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When you do as much work with the Notes API as we do, you'll end up running into errors at one point or another. When writing programs in C or C++, you can translate the error number to a string pretty easily. But we're doing more and more with the API in LotusScript (we've posted a tip on refreshing the design of a database in LotusScript and have many more examples). In this situation, we needed to be able to translate an error number into a text error message.

The most portable way to do all of this is through a script library containing a custom class. That script library can be inherited to any database you need and we'll show how to make the class calls to get the error string.

Create a script library called "Notes API Error". All the code goes into the (Declarations) area of the script library:

Declare Function W32_OSLoadString Lib "nnotes.dll" Alias "OSLoadString" (Byval handle As Integer, _
Byval errNum As Integer, Byval buffer As Lmbcs String, Byval textLen As Integer) As Integer

Class NotesAPIError
   Private errNum As Integer
   Public Sub New(errorNum As Integer)
      Me.errNum = errorNum
   End Sub
   Public Function Message As String
      Dim temp As Integer
      Dim result As String
      temp = Me.errNum And ERR_MASK
      result = String$(255, 0)
      temp = W32_OSLoadString(0, temp, result, Len(result))
      Message = result
   End Function
End Class

If you aren't familiar with using the Notes API in LotusScript, then this is a good introduction. You have to declare the external API function call (refer to the documentation that comes with the Notes API for the function names and parameter types). Most times you pass variables by value (the Byval keyword) instead of by reference as is done in "normal" LotusScript. Strings often times need the Lmbcs keyword to specify the character set.

A custom class is going to have a New subroutine called when a new instance of the object is created. In this case, we want the new instance of the class to pass in the error number. We set the private variable "errNum" to the passed-in value. Since the variable is private, it can only be used within the class. In other words, if your agent creates a new NotesAPIError variable, you will not be able to access the .errNum property from the object. We have a habit of using the optional Me keyword to indicate that we're talking about the class object instead of a local variable.

When ready, the function (object property) Message will be called. This function adjusts the error number to be something that the external C function can use and then sets up a return area of 255 character 0's (null characters). That's another thing to be aware of when dealing with external C calls in LotusScript (any C call; not just for the Notes API). If you are going to be returning a string, you have to establish the size the string through a method like this. LotusScript dynamically adjusts the string size and grabs the memory for you, but C doesn't work that way.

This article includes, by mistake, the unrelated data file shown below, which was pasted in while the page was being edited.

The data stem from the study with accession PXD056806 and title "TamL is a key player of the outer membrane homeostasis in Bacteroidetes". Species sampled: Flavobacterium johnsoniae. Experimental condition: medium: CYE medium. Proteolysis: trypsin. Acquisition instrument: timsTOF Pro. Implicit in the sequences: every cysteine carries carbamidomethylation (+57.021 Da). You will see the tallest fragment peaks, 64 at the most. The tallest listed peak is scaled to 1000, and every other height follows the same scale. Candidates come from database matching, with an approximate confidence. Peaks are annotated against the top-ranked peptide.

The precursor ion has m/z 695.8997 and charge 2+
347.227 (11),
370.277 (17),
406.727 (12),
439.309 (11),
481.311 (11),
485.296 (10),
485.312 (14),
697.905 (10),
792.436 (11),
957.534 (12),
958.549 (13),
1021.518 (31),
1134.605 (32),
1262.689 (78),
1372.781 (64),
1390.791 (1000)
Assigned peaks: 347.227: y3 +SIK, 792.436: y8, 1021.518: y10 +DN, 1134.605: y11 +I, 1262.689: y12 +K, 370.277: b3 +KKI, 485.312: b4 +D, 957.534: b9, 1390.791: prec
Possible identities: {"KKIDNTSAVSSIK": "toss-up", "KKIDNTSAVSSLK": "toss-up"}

After the return string size has been set up, then a call to the external C function is made. You should refer to the API documentation for details, but this function takes the adjusted error number and populates the string with text version of the error number.

Once the error string has been populated, that can be returned as the property/function value.

To test out the agent, create a new agent. In the (Options) section of the agent, include the script library: Use "Notes API Error". The rest of the code goes into the Initialize section:

Sub Initialize
   Dim errorNum As String
   Dim classVar As NotesAPIError
   Dim result As String
   errorNum = Inputbox("Enter the Notes API Error Number", "Enter Number", "")
   If errorNum = "" Then Exit Sub
   Set classVar = New NotesAPIError(Val(errorNum))
   result = "The error message for error number " & errorNum & " is:" & Chr$(10) & classVar.Message
   Msgbox result, 64, "Result"
End Sub

You are prompted for the error number. If you cancel or don't enter anything, the code quits. Otherwise, it sets up a new class object, passing in the value of the text error number. Then a result prompt is created using the Message property of the class object.

To try it out, use error number 18865. This error happens when an unauthorized user tries to do a remote console command. This error number will verify the script library code. Error number 0 means no error, and error number 1 gives you the Notes release string. There are so many error numbers, this code comes in handy when working with the Notes API in LotusScript.